Capitalism requires that access to goods and services be by “effective” or “economic” demand-generally, no cash, no carry. Exceptionally the state or local authority provides “benefits” in cash or kind, and charitable organisations give other handouts. Socialist society will mean free access, although some collective action may need to be taken in the few cases where access that is too free could result in harm to the individual or the community.

The profit system requires a class of owners of the means of wealth production and a much larger class of non-owners. The one class represents “capital” and the other “labour”. Of course this is the system in its crudest manifestation: in practice it has evolved very sophisticated forms of exploitation and presentation. Society is said to be composed of three or more classes, such as upper, middle and working. Workers may be given a “stake” in capitalism through ownership of small packets of shares. Socialism rejects the idea and the practice of opposed classes consisting of owners and non-owners. All persons will stand equally in relation to the means of wealth production in socialism.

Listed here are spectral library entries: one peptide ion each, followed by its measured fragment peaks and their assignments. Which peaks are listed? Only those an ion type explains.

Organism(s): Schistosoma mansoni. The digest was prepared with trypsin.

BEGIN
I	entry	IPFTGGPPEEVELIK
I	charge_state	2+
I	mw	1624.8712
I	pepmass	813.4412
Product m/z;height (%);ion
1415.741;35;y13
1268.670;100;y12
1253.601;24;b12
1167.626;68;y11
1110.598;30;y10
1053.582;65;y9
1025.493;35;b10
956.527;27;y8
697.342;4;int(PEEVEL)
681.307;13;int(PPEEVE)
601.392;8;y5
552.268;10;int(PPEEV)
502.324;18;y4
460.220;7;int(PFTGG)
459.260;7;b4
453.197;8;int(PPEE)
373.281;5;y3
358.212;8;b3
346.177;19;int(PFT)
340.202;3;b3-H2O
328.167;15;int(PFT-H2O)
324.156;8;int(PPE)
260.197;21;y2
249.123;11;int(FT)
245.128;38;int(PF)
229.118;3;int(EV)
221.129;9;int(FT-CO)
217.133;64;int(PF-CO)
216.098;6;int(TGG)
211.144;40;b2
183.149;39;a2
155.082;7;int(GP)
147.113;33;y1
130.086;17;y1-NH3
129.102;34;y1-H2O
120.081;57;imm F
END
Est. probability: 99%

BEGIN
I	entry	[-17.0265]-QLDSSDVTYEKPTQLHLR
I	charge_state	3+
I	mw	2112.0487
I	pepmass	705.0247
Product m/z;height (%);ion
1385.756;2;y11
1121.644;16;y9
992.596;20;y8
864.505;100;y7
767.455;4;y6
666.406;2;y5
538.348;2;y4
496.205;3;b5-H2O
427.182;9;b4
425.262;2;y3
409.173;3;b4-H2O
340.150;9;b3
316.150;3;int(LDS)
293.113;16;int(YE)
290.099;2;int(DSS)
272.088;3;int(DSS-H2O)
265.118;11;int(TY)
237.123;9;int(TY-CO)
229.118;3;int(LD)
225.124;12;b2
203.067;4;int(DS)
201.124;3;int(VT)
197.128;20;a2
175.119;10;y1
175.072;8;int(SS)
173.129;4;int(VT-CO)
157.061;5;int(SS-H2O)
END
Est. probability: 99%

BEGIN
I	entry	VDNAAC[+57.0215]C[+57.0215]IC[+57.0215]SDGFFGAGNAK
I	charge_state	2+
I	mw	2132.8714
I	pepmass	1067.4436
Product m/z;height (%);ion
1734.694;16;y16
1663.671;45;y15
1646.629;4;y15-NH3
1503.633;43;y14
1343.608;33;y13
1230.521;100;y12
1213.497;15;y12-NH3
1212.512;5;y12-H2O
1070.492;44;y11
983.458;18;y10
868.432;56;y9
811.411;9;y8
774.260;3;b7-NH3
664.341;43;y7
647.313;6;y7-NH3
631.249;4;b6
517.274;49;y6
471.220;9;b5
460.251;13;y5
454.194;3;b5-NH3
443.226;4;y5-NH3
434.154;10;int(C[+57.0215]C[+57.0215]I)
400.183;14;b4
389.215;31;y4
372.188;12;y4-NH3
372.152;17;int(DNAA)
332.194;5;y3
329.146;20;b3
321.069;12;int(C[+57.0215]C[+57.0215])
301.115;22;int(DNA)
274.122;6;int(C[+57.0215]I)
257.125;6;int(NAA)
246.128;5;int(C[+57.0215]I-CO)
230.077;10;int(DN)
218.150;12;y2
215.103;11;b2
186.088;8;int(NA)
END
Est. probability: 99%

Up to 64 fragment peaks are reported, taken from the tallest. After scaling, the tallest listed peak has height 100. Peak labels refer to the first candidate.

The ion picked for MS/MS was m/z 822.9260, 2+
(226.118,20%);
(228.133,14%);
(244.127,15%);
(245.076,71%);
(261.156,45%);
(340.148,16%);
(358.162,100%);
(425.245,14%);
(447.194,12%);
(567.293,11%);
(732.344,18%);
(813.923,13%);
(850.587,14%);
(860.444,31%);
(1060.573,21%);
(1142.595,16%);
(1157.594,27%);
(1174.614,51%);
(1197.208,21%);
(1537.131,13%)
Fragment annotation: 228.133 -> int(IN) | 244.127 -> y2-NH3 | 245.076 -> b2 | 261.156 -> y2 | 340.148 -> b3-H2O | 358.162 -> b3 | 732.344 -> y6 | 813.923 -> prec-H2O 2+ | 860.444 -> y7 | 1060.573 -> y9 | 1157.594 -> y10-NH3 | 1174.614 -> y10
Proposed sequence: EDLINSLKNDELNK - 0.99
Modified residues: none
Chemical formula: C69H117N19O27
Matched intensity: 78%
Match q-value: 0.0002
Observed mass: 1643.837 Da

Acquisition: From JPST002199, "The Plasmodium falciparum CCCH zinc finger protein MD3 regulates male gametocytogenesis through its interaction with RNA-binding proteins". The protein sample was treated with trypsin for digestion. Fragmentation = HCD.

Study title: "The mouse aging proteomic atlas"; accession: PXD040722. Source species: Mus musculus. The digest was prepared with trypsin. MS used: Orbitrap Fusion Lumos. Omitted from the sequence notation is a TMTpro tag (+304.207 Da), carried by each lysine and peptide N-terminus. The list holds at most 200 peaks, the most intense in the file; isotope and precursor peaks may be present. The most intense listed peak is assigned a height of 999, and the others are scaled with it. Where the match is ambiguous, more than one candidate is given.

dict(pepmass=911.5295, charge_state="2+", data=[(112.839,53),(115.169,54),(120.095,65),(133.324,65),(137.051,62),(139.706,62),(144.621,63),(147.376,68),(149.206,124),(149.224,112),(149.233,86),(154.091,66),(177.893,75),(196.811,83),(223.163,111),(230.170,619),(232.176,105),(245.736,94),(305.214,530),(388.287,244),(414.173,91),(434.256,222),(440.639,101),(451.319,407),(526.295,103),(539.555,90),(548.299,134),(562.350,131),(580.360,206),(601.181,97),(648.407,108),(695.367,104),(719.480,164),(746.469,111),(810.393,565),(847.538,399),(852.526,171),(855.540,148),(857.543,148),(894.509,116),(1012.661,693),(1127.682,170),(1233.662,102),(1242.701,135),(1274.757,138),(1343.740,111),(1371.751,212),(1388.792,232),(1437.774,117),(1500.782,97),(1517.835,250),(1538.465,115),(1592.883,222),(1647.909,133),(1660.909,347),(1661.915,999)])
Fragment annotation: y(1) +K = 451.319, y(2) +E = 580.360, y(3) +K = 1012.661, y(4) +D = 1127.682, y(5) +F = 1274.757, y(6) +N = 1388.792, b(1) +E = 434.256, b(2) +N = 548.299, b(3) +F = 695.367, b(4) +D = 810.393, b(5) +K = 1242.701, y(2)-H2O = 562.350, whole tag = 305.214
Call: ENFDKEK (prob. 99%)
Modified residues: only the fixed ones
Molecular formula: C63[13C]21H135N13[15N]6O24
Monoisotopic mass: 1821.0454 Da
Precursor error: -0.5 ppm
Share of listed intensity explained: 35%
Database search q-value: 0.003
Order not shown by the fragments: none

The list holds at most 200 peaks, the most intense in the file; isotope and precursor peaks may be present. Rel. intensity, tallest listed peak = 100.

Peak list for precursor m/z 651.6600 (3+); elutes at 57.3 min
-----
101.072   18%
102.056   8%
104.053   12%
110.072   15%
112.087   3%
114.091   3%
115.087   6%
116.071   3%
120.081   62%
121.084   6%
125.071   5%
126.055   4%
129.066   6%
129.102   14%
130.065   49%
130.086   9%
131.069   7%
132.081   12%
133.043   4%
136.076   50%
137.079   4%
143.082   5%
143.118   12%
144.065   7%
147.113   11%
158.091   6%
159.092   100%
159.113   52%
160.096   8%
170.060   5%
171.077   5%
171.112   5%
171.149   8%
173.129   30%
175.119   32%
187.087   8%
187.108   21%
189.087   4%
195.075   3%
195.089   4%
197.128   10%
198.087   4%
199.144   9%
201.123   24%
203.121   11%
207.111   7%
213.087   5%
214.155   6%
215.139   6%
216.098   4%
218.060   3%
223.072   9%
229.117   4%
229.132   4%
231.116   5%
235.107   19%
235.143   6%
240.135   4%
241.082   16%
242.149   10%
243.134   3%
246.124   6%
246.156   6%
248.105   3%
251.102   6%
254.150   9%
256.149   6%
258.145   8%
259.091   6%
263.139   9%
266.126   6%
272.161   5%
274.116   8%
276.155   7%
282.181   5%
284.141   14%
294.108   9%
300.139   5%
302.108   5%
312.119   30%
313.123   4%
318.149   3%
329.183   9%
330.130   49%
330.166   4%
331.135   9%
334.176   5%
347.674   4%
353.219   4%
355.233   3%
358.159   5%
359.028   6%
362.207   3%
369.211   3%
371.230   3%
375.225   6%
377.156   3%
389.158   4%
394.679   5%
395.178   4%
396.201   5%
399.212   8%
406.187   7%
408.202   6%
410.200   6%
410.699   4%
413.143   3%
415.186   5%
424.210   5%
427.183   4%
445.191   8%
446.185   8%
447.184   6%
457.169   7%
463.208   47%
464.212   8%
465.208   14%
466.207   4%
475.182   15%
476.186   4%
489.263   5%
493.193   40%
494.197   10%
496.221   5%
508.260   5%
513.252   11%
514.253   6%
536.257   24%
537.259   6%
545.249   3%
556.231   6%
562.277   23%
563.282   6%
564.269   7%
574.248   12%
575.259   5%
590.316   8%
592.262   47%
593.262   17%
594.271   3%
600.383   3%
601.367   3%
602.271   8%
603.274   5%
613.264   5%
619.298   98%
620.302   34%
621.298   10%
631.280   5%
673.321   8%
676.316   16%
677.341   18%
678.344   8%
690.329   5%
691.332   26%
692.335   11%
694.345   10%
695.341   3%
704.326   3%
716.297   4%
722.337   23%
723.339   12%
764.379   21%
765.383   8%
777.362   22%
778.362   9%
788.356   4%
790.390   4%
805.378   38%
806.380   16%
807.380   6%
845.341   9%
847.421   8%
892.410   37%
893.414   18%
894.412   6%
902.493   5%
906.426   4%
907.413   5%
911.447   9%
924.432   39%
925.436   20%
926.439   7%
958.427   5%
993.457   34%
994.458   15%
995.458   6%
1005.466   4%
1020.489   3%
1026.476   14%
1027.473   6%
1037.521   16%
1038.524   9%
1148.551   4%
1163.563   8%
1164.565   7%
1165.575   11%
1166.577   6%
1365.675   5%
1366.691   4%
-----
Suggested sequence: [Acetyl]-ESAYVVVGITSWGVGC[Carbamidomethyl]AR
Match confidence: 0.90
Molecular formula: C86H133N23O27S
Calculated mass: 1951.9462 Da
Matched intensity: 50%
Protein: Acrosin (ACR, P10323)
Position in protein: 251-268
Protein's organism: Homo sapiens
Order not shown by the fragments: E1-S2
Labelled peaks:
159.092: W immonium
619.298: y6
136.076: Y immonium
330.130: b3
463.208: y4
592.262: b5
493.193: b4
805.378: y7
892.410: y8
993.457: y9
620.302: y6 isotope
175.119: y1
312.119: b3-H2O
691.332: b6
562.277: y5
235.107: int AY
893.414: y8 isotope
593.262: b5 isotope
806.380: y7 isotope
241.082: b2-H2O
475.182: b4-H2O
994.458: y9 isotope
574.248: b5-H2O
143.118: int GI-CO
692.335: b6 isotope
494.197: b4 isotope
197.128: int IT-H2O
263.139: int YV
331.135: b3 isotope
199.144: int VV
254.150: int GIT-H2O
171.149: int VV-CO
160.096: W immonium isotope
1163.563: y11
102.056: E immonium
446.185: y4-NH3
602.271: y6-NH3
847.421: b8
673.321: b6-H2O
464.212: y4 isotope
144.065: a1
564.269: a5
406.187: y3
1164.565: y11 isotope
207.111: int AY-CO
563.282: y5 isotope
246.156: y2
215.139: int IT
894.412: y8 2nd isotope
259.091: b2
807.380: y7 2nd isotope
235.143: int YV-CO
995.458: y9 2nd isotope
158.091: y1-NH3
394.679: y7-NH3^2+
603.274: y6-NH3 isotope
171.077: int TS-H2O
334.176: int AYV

Allied to the two-class division into owners and non-owners in capitalism is the two-class division into employers and employees. Again there are subtleties: employers may be individuals, corporations or the state; employees may be in employment, seeking it or retired from it. The self-employed are a marginal group. With socialism there will be no employment; work will be done on the basis of its product being needed, not because an employer can make a profit by “supplying” it.

The key market in capitalism is the labour market, where workers are forced to earn their living by selling their labour power to an employer. With socialism markets, like money, will be unnecessary and disappear.